You’ve finished school, and enjoyed three months of sunbaking and basking in the glory (or responsibilities) of adulthood. You’ve worked a part-time job, gallivanted all over the city and now it’s time for a new education.
For some, O-week will be one of the most exciting and cherished times of their youth. But unfortunately for others, it may be one of the most confusing and disappointing. And we need to talk about it.
O-week is one of the best ways for university students to be introduced to university life. However, it’s also notorious for excessive alcohol consumption, initiation ceremonies, sexual harassment and assault. The statistics are sobering.
Approximately 50% of university students will experience sexual harassment throughout their studies, and 6.9% will become survivors of sexual assault.
As an abuse law solicitor and a woman, I find this number startlingly high. I can’t fathom why it happens. We’ll often hear excuses about many not knowing when actions cross the line and become sexual assault. I find this hard to accept among the nation’s highly educated university students.
Several journalists have touched on university cultures, accepting and sometimes dangerously normalising sexualised behaviours.
Others have waged campaigns against educational institutions that have not taken the issue of sexual assault and harassment on campus seriously enough.
Whatever the reason is, it’s time that we put a stop to it today.
For the past four years, I have acted for some of the most courageous men and women in our society. These men and women, after years of anguish, devastation and suffering finally decided to speak up and hold institutions accountable for the serious consequences that the assaults they’ve endured have had on their lives. I’ve seen the devastating and lifelong consequences that sexual assaults can have on anyone, no matter their gender, race, values, beliefs or background.
Under no circumstances should students be entering the next chapter of their lives as victims of this egregious theft of one’s own governance on their own bodies.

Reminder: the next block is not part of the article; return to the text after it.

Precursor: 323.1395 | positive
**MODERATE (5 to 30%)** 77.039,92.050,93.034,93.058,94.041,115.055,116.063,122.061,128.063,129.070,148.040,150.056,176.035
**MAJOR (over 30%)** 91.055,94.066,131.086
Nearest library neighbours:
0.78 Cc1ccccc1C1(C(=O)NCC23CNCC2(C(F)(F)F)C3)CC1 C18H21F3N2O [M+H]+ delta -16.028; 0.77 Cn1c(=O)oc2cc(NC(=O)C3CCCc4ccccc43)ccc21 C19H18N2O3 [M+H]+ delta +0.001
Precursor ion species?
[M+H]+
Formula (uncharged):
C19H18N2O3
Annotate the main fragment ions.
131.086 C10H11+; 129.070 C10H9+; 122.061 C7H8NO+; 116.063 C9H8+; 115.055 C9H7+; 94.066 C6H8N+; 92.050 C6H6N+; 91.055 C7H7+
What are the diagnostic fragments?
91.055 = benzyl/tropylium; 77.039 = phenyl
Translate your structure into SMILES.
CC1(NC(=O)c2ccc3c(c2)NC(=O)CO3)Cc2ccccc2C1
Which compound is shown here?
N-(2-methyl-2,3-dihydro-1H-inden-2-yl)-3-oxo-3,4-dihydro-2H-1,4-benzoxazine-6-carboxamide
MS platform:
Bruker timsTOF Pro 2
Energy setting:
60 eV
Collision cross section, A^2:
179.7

So what do we do about it?
We hold universities accountable. We hold individuals responsible. We educate the next generation. We talk about it. We don’t sweep it under the carpet as ‘the way things are’. We don’t label it a systemic failure and ignore it when the next intake comes through. We hold each other to a higher standard and demand it until wrongdoing is no longer the norm, no longer a fraternal right of passage and we shame that act until it no longer exists.
Last year, explosive reports revealed a culture of sex abuse across the country’s most prestigious universities. The abuse stemmed as far back as the 1960s. Rape culture should not even be a phrase in our vernacular, let alone our universities, unless we are discussing how this generation wiped it out.
Parents – as you send your kids to O-week, remind them that the standard they walk past is the standard they accept. Students – carry that lesson everywhere. Universities – apply that lesson everywhere.
Do not see wrong and ignore it. That is part of the problem.
Do not do wrong and justify it. That is part of the problem.
Do not accept wrong for yourself and keep the pain hidden.
This O-week, be the solution. The future lies in you.
Nina Kaarsberg is a Solicitor with Shine Lawyers’ abuse law practice. Compassionate, dedicated and resilient, Nina fights for recognition, restitution and justice for survivors of abuse. Visit Nina’s profile to learn more about her work.
Written by Nina Kaarsberg on . Last modified: February 23, 2018.